You take out your laptop while you’re bored and waiting for your meal and open up NYTimes.com. You click on a few articles. The woman to your right has her iPad propped up, and clicks on a Huffington Post link in her Twitter feed, then moves on to her meal and leaves it open. The man to your left has his phone out, and opens up an email from his daughter with a link to a Buzzfeed quiz. He takes it. All of the actions at the bar are registering toward the statistics of these websites, and are giving them lots of valuable data as well. Unique visits, all of your page views as you click through, time spent on page, especially for that Huffington Post link that was just left open and ignored. All of it is positively counting toward the traffic of these websites.

Meanwhile, The O’Reilly Factor plays overhead. You watch periodically while you read the articles and eat your meals. The woman to your right is pretty engrossed in what he’s saying and watching intently. The guy to your left glances occasionally but otherwise is sticking with his burger. But here’s the key — none of your viewing of The O’Reilly Factor counted in the ratings. And not in the same sense as if you were sitting in your living room watching. No, Nielsen isn’t even attempting to count your viewership, through extrapolated data based on households or any other measure. The three of you watched some TV, and it didn’t “count” — it disappeared. As opposed to your consumption of the Internet, which all registered in many important ways.

Think of how many scenarios fit this example — hotels rooms, at work, airports (CNN has an entire airport channel!), browsing at Best Buy. You watch TV a lot, even for a minute or two, without really thinking about it, but more importantly, without your viewership being noted in any way.

How about the Super Bowl. Lots of people watch it, right? This year’s Super Bowl was the most-watched TV program of all time, and the past 5 Super Bowls make up the 5 most watched programs ever. But the rating for this year’s Super Bowl was 114.4 million, meaning, according to Nielsen, 114.4 million people watched. But since we know how Nielsen calculates ratings, what this really tells us is that an average of 114.4 million people watched at any given minute. So it’s not really the total. Also, we know that it only is accounting for people watching in their own households. I watched the Super Bowl this year at a party at someone else’s house. Nielsen isn’t even attempting to count people like me. Did you watch it at a bar or restaurant? You aren’t being counted either. Millions more people consumed some part of the Super Bowl, and are simply not being counted. (Here’s more on the difficulty of counting viewers who watched the Super Bowl.)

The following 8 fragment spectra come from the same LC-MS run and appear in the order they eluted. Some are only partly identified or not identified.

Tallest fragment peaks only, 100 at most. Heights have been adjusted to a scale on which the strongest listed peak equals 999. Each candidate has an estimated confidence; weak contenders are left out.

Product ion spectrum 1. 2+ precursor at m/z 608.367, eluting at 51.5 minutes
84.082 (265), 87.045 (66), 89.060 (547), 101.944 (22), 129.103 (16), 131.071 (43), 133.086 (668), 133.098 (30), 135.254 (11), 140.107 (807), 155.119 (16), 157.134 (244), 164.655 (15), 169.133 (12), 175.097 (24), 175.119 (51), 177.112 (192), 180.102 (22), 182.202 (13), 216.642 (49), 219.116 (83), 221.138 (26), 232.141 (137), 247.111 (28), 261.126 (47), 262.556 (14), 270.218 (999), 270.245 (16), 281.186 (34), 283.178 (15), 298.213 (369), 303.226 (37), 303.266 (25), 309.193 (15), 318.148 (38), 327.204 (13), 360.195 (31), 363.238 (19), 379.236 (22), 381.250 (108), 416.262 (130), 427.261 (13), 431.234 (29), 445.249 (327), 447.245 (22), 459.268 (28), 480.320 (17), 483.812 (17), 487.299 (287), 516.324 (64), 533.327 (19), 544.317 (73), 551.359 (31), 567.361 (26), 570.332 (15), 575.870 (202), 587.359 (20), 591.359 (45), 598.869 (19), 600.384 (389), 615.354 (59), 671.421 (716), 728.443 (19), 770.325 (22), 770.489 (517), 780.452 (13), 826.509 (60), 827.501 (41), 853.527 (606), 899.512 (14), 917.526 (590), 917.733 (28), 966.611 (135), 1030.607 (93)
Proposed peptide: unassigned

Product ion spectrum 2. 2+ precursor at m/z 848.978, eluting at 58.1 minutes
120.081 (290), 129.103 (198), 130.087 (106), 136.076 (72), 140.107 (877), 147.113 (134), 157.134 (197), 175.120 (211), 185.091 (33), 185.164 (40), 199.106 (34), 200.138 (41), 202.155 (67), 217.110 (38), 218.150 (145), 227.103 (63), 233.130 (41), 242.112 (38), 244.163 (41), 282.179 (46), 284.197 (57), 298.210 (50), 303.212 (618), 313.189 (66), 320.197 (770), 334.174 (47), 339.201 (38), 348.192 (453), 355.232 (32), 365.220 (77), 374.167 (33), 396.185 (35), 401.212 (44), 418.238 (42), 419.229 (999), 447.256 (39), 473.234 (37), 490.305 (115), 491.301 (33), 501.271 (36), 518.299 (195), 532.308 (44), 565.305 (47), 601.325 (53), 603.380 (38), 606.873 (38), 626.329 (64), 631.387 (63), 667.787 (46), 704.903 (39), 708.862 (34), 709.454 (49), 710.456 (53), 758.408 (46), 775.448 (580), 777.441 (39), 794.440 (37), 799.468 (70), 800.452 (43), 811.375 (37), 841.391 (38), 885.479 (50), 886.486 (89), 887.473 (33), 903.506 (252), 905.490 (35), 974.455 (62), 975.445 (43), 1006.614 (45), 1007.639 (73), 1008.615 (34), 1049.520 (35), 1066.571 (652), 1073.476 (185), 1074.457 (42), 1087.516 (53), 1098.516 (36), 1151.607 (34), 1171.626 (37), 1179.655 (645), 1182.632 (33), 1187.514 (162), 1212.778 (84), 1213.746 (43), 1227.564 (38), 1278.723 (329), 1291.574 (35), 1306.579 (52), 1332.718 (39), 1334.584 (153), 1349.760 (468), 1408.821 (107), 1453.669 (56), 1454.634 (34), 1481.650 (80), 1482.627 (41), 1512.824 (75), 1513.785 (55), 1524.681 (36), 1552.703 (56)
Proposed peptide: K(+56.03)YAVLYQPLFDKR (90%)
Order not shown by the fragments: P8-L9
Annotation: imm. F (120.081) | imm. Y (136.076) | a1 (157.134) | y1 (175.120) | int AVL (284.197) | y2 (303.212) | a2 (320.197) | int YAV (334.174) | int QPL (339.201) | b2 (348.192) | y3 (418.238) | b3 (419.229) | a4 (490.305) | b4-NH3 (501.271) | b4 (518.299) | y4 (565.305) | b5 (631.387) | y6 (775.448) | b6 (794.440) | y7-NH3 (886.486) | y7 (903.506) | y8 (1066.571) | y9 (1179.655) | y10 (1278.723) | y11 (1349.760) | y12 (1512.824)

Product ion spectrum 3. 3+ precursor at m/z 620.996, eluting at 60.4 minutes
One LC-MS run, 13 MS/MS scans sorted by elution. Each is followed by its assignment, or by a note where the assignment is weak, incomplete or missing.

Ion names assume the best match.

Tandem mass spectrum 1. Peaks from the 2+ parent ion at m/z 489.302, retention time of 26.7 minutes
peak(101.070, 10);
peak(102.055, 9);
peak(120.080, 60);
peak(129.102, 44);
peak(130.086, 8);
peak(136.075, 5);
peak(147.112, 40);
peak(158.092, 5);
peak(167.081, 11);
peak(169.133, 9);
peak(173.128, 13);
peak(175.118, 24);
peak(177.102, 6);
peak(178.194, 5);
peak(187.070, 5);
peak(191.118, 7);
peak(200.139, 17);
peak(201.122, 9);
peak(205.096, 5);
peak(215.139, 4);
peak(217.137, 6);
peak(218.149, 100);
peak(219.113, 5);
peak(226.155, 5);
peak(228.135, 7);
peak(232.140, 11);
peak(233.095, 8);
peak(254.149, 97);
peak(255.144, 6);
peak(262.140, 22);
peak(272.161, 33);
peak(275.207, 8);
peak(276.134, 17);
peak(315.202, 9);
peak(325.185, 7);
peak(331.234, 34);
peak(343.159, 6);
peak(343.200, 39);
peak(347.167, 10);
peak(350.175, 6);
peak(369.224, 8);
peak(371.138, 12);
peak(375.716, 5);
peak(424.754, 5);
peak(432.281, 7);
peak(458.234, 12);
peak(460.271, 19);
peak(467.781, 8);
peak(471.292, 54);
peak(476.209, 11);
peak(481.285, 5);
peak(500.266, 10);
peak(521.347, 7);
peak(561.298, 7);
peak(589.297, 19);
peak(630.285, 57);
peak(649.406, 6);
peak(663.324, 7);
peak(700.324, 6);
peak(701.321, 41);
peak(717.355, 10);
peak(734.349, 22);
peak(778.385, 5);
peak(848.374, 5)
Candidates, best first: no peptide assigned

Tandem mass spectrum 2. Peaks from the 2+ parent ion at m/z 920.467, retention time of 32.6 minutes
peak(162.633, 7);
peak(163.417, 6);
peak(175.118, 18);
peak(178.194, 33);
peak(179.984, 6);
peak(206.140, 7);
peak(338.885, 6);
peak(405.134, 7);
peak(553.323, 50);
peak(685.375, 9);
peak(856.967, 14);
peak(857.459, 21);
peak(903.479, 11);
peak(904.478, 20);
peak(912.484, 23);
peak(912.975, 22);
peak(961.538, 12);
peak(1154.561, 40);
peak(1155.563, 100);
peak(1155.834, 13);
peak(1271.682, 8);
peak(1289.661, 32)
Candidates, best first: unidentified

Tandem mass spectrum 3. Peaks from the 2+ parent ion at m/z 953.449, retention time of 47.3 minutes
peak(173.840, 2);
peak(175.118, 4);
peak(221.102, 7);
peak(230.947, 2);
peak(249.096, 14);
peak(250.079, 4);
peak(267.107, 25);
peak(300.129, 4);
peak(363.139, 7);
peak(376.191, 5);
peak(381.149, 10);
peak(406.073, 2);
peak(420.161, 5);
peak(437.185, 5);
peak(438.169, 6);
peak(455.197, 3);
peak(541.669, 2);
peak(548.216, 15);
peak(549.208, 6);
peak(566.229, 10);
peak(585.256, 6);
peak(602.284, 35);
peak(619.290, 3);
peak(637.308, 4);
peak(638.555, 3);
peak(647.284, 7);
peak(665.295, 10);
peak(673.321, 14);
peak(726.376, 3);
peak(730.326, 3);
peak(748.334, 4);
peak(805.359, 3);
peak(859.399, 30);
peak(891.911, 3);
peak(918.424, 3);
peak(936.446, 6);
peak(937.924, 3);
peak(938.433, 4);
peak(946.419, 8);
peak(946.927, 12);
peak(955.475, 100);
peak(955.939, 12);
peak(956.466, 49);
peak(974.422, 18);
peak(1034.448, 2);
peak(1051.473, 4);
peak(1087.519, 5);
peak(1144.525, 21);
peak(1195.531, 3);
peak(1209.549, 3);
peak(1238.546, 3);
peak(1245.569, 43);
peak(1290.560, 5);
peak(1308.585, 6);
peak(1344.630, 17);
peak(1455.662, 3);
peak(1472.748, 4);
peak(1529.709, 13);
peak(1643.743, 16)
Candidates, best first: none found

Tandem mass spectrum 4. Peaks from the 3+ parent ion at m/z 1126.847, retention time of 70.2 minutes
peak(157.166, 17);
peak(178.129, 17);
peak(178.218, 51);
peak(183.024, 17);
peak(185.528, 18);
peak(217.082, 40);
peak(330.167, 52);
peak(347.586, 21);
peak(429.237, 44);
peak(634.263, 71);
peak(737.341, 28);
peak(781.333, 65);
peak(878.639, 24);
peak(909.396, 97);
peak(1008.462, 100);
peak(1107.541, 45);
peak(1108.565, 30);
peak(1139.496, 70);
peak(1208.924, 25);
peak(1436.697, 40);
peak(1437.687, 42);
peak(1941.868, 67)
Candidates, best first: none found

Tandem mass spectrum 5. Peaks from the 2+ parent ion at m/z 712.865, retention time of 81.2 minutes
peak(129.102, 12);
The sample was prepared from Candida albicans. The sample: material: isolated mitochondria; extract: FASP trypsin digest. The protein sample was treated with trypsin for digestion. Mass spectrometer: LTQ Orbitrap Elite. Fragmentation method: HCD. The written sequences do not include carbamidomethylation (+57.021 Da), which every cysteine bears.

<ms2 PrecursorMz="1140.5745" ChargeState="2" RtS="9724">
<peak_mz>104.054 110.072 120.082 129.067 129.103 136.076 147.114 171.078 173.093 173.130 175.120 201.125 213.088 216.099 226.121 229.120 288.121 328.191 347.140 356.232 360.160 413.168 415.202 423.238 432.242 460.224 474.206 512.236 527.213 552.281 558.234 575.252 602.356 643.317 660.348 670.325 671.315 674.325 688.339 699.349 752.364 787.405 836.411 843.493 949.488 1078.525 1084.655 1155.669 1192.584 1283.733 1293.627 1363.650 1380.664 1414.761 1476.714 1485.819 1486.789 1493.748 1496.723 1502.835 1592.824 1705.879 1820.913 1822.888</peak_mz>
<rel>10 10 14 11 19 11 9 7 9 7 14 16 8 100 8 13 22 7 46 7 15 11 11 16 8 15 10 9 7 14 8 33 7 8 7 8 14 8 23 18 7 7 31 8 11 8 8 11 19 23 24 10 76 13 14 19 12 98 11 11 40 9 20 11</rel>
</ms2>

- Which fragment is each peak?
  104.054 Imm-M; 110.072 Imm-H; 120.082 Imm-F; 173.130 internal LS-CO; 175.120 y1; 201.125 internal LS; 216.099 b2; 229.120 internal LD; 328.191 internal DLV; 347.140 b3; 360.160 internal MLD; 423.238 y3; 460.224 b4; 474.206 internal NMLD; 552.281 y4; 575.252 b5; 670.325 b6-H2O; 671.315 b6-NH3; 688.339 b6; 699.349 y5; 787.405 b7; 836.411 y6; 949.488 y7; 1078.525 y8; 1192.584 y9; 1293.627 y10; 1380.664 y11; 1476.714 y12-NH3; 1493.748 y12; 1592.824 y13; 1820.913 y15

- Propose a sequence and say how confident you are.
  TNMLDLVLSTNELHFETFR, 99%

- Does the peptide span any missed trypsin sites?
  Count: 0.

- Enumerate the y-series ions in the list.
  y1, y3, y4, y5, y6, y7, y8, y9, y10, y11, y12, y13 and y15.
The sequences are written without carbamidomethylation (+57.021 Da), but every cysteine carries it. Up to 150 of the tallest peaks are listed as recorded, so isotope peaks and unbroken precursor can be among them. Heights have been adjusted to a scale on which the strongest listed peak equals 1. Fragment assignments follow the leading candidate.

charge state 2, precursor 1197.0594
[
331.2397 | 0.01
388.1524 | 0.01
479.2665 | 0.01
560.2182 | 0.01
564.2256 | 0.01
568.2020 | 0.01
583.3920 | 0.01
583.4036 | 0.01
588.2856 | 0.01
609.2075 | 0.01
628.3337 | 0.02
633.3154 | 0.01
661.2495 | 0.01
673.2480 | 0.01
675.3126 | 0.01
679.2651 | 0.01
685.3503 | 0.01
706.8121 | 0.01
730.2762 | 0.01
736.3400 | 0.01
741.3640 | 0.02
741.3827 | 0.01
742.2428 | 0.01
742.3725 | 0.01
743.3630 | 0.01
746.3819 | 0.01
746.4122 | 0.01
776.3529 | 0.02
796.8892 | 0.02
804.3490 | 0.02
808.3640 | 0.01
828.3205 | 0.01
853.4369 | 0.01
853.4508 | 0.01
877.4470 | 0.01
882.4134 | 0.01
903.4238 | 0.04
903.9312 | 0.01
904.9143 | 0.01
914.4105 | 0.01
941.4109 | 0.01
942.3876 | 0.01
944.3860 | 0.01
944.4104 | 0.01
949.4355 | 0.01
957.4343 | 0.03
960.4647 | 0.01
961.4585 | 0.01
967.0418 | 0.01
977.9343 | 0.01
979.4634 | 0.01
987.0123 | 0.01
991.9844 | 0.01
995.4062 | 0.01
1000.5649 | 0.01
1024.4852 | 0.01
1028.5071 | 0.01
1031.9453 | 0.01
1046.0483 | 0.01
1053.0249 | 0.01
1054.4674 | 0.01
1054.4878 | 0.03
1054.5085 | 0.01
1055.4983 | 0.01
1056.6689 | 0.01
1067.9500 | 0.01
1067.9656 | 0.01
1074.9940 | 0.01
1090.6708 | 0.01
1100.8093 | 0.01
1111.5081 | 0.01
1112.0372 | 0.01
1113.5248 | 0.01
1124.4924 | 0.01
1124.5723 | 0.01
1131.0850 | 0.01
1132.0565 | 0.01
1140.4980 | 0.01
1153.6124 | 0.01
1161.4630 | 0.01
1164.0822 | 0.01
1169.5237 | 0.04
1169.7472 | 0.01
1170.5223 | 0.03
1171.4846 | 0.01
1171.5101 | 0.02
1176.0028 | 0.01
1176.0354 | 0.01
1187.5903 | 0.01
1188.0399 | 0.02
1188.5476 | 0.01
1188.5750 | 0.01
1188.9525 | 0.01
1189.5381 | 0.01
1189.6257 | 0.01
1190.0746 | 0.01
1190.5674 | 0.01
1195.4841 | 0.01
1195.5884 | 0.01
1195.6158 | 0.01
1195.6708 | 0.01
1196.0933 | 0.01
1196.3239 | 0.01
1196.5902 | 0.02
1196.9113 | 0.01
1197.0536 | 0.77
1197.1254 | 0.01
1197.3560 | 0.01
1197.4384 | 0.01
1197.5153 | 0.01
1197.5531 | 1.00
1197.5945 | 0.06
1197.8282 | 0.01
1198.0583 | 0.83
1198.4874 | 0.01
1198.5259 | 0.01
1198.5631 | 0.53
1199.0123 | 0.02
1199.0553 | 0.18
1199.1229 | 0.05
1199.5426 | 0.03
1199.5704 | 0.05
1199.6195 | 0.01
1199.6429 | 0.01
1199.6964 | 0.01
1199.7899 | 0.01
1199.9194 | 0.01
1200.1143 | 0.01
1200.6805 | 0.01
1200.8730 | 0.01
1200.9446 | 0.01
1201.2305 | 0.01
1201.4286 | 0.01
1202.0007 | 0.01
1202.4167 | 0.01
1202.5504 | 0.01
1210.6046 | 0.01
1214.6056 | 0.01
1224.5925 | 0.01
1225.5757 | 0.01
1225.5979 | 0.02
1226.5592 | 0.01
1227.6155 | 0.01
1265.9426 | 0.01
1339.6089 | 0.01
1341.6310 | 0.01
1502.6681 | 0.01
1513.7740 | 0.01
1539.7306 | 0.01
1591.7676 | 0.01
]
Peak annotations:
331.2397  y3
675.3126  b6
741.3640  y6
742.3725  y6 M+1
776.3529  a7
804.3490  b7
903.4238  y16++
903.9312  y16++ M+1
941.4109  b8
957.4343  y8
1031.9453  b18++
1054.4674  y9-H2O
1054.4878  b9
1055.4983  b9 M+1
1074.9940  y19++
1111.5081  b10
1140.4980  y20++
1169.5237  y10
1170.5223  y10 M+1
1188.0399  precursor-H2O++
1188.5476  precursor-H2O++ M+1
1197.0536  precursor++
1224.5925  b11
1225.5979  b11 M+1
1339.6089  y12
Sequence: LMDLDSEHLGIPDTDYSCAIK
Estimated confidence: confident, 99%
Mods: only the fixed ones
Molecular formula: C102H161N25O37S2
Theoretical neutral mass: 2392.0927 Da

For now, there is no way to correct this. Netflix certainly knows things about you — like when you sign into your account, or when and what you’re watching. But traditional TV, still viewed by hundreds of millions of people, decreasing a little and generationally by more, but not enough to be overtaken by Internet-only brands, has no way to truly show how many people are watching. (Nielsen is taking steps to try to address the out-of-home issue, but so far it’s just in the test-phase and somewhat inaccurate. They also are trying to incorporate digital viewing around “TV,” but again, it’s very early in the process.)


So, tomorrow the first GOP debate will be on Fox News. It will get a high number in the ratings. But it will not be anywhere close to telling you how many people actually watched. And it’s important to know that the next time you hear someone tell you about the death of TV.